Letter by Secchiero and Zauli Regarding Article, “Osteoprotegerin Inhibits Vascular Calcification Without Affecting Atherosclerosis in ldlr(−/−) Mice”
To the Editor:
In their study,1 Morony and colleagues have shown that treatment of diet-fed atherogenic ldlr(−/−) mice with human osteoprotegerin (OPG)-Fc (10 mg/kg) injected subcutaneously 3 times per week for 2 to 5 months did not affect the degree of atherosclerosis and rather significantly reduced the atherosclerotic calcified lesion area. Endogenous plasma OPG levels started to increase after as early as 2 weeks from the beginning of the diet, suggesting that OPG elevation was related to the onset of atherosclerosis.1 We likewise previously demonstrated in an apolipoprotein E (ApoE)–deficient model of atherosclerosis that the rise of serum OPG occurred early after induction of diabetes mellitus, a condition associated with the induction of atherosclerosis in these mice.2 Like Morony et al,1 we documented the existence of an inverse relationship between serum OPG and receptor activator of nuclear factor-kB ligand (RANKL) levels in ApoE−/− diabetic mice,2 but this phenomenon is likely due to the fact that the ELISA kit (R&D Systems, Minneapolis, Minn) used in both studies1,2 does not recognize mouse RANKL masked by OPG. The major concern raised by the interpretation of the interesting study by Morony et al, however, is the assumption that the observed rise in native plasma OPG is not causally related to atherosclerosis and that it might rather represent a marker of atherosclerosis or a compensatory mechanism.1 Because Morony et al used human OPG-Fc rather than native human OPG, it should be emphasized that in OPG-Fc the signal-peptide, heparin-binding domain and death domain–homologous regions are removed and the remaining peptide is fused to the Fc domain of human immunoglobulin IgG1 in order to enhance the pharmacological activity of native OPG. Although OPG-Fc maintains the potent dimeric nature of OPG and significantly increases its circulating half-life, it shows considerably lower affinity for tumor necrosis factor–related apoptosis-inducing ligand (TRAIL) than native OPG, whereas its affinity for RANKL does not appear to be significantly impaired.3 This consideration is particularly relevant because we have previously demonstrated4 that repeated intraperitoneal injections of human recombinant TRAIL counteract the extent of atherosclerotic lesions in an ApoE−/− mouse model of atherosclerosis, which renders unlikely the possibility mentioned by Morony et al that the antiatherosclerotic activity of OPG-Fc might be mediated by endogenous TRAIL inhibition in the atherogenic ldlr(−/−) mice. Moreover, it has been recently shown that recombinant human OPG is able to strongly induce the in vitro proliferation of human vascular smooth muscle cells,5 a phenomenon that represents a key step in atherosclerosis, and we have independently observed that human recombinant OPG is able to promote proliferation of rodent vascular smooth muscle cells (P.S. and G.Z., unpublished observations, 2008). Clearly, OPG has a fundamental role in preventing vascular calcification, and the findings of Morony et al add the important information that OPG-Fc might directly act at the vascular level by suppressing the ability of RANKL to promote vascular calcification and that the use of OPG-Fc is safe in a relevant animal model of atherosclerosis. However, this does not exclude the possibility that plasma elevation of native OPG might play a pathogenic role in atherosclerosis.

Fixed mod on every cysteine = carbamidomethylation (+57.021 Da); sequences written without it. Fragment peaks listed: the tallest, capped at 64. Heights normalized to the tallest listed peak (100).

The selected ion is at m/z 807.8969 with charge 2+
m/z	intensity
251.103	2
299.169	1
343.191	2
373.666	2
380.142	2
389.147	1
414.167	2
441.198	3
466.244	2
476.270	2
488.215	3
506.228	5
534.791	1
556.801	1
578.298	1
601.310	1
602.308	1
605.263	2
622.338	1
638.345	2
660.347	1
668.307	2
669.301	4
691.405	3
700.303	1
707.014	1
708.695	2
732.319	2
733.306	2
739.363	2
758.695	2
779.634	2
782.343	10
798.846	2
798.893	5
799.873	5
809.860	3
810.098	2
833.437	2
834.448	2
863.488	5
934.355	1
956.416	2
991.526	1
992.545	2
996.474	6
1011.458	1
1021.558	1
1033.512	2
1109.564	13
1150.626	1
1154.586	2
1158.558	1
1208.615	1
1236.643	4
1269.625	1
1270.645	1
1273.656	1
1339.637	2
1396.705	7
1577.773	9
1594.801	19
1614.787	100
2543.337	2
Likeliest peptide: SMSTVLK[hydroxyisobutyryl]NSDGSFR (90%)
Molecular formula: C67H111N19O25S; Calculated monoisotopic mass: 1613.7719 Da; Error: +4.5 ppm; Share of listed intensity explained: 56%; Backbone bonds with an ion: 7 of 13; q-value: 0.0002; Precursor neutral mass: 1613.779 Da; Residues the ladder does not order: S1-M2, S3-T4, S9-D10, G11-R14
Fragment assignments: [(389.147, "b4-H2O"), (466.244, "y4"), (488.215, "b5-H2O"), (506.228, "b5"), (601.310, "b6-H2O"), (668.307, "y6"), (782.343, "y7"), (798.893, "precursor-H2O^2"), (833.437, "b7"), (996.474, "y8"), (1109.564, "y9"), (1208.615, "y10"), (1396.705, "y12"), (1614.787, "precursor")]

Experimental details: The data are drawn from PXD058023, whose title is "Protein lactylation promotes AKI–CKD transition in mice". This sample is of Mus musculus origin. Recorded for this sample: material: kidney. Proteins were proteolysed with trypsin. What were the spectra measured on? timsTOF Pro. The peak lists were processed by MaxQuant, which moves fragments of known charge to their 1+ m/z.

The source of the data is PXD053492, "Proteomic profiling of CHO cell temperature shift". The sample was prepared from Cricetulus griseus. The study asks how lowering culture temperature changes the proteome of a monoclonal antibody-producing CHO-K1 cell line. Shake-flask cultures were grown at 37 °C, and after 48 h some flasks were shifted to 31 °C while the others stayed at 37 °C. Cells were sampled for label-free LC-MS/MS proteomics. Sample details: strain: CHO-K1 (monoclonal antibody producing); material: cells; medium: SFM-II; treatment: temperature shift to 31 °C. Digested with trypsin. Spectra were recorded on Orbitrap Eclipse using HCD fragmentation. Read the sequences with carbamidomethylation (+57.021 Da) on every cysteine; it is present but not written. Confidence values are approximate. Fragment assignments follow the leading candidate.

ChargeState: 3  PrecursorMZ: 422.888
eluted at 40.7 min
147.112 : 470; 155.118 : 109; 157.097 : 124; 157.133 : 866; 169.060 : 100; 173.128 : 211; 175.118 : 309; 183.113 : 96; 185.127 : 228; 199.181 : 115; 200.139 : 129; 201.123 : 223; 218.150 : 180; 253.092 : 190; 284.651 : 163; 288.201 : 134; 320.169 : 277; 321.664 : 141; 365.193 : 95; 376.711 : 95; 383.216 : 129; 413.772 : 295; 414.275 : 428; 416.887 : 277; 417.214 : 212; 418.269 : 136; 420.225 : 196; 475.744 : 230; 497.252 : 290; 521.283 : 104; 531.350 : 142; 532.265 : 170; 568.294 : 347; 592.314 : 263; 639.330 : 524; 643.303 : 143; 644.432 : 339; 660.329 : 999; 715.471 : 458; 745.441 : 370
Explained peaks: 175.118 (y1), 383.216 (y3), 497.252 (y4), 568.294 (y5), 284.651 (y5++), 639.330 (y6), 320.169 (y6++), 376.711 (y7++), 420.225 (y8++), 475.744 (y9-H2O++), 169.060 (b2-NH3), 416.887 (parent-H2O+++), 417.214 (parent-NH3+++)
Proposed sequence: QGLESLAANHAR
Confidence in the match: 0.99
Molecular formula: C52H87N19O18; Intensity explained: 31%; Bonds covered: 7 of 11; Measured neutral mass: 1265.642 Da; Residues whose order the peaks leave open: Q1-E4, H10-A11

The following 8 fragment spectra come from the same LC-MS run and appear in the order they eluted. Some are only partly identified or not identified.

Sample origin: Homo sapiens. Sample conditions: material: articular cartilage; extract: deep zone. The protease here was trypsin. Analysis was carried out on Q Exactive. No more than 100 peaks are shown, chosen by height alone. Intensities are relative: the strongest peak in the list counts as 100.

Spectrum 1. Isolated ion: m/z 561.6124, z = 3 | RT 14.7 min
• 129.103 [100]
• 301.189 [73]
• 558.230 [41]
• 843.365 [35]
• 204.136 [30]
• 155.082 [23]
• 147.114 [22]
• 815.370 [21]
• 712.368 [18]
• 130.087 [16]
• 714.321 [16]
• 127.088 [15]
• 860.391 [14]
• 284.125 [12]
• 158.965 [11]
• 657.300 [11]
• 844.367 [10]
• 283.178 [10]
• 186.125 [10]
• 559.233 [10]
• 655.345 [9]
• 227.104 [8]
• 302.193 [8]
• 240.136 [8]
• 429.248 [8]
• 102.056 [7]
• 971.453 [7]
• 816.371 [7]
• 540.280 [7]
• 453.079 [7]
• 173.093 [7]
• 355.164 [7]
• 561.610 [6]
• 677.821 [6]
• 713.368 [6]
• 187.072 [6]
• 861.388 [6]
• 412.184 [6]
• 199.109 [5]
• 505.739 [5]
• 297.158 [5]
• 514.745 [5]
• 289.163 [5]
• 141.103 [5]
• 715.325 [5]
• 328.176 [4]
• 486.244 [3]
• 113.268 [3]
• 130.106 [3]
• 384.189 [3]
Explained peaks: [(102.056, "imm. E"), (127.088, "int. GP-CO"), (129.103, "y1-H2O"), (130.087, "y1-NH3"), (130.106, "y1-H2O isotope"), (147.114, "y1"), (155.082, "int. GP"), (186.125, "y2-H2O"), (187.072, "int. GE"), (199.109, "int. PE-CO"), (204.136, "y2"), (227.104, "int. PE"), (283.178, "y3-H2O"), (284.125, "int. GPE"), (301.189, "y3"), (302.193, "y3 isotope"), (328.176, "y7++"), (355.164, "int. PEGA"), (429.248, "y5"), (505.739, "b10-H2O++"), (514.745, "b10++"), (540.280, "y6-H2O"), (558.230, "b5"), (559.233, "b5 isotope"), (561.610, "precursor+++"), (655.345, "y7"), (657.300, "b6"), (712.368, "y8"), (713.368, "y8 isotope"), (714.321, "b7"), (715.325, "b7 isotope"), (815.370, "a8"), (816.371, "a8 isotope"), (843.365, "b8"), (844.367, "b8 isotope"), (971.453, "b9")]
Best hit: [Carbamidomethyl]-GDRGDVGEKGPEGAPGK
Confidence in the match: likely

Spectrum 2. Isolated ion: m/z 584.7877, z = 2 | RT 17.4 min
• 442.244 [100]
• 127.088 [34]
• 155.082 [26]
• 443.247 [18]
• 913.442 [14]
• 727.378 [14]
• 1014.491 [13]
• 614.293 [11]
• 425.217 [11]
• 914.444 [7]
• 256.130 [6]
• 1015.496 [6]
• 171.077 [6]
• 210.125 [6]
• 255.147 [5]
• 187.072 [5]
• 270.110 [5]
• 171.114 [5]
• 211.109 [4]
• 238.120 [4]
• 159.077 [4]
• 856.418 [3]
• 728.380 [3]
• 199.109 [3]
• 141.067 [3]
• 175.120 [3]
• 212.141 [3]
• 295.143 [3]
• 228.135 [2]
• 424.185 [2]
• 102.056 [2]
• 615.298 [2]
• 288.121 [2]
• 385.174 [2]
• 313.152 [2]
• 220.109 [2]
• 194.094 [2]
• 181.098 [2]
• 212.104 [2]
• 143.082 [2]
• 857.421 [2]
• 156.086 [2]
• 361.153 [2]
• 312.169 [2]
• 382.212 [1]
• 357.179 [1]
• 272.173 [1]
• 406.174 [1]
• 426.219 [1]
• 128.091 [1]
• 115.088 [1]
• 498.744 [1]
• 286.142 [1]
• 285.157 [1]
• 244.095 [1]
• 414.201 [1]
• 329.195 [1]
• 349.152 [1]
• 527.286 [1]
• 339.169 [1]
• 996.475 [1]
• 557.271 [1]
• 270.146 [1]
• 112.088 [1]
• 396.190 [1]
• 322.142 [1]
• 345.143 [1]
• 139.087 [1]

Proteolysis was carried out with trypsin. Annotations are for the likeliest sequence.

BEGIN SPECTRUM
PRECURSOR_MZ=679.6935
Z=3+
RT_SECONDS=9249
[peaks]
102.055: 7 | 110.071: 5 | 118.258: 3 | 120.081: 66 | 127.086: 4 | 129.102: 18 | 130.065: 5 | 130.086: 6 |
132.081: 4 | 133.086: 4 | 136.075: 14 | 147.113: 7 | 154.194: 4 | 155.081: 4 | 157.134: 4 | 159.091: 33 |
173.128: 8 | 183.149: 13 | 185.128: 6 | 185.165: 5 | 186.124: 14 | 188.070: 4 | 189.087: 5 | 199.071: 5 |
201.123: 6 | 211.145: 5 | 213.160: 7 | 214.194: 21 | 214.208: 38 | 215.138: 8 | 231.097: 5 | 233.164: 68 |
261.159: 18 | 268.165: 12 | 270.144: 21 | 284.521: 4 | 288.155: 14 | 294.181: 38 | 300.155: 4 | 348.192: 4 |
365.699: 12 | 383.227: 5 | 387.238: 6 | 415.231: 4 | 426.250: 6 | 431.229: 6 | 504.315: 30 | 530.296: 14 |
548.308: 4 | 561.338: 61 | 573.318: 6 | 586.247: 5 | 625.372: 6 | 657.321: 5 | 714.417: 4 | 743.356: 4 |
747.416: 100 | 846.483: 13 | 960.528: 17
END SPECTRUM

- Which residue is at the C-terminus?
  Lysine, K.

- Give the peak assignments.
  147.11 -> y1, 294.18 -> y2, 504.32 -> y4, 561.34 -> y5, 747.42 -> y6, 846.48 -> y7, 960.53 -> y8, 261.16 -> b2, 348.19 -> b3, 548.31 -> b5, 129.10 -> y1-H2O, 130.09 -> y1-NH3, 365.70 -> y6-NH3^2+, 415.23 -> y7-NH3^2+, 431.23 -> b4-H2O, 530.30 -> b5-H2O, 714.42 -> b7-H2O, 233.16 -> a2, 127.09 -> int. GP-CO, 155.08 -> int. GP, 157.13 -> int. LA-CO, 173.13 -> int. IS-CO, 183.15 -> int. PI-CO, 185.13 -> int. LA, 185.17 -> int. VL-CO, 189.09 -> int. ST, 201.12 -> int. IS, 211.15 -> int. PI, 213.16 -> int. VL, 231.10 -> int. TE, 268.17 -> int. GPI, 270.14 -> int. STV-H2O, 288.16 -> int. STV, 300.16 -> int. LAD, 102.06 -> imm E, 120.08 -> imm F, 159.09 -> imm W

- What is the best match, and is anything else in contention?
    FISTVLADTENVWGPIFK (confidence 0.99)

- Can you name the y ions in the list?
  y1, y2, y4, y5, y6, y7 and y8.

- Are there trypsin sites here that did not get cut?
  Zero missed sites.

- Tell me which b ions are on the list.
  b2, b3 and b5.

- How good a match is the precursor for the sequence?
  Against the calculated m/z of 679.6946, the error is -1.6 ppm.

Morony S, Tintut Y, Zhang Z, Cattley RC, Van G, Dwyer D, Stolina M, Kostenuik PJ, Demer LL. Osteoprotegerin inhibits vascular calcification without affecting atherosclerosis in ldlr(−/−) mice. Circulation. 2008; 117: 411–420.
Secchiero P, Corallini F, Pandolfi A, Consoli A, Candido R, Fabris B, Celeghini C, Capitani S, Zauli G. An increased osteoprotegerin serum release characterizes the early onset of diabetes mellitus and may contribute to endothelial cell dysfunction. Am J Pathol. 2006; 169: 2236–2244.
Schneeweis LA, Willard D, Milla ME. Functional dissection of osteoprotegerin and its interaction with RANK-L. J Biol Chem. 2005; 280: 41155–41164.
Secchiero P, Candido R, Corallini F, Zacchigna S, Toffoli B, Rimondi E, Fabris B, Giacca M, Zauli G. Systemic TRAIL delivery shows antiatherosclerotic activity in apoE-null diabetic mice. Circulation. 2006; 114: 1522–1530.